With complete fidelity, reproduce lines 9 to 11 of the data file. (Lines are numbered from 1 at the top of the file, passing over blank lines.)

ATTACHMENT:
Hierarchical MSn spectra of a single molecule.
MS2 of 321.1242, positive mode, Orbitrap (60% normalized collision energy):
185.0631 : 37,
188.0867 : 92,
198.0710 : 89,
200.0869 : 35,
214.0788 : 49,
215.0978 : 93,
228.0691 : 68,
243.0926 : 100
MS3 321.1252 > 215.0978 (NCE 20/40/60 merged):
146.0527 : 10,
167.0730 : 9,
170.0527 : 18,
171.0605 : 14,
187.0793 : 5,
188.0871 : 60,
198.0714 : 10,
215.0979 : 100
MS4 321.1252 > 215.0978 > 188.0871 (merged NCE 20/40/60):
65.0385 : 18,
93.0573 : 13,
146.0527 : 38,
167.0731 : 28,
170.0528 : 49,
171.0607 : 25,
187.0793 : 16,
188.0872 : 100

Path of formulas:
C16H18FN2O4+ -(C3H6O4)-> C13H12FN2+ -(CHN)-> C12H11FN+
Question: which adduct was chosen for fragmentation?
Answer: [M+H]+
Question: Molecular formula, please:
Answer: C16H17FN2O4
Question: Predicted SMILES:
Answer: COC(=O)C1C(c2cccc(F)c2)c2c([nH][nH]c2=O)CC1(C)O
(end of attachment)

228.0691 : 68,
243.0926 : 100
MS3 321.1252 > 215.0978 (NCE 20/40/60 merged):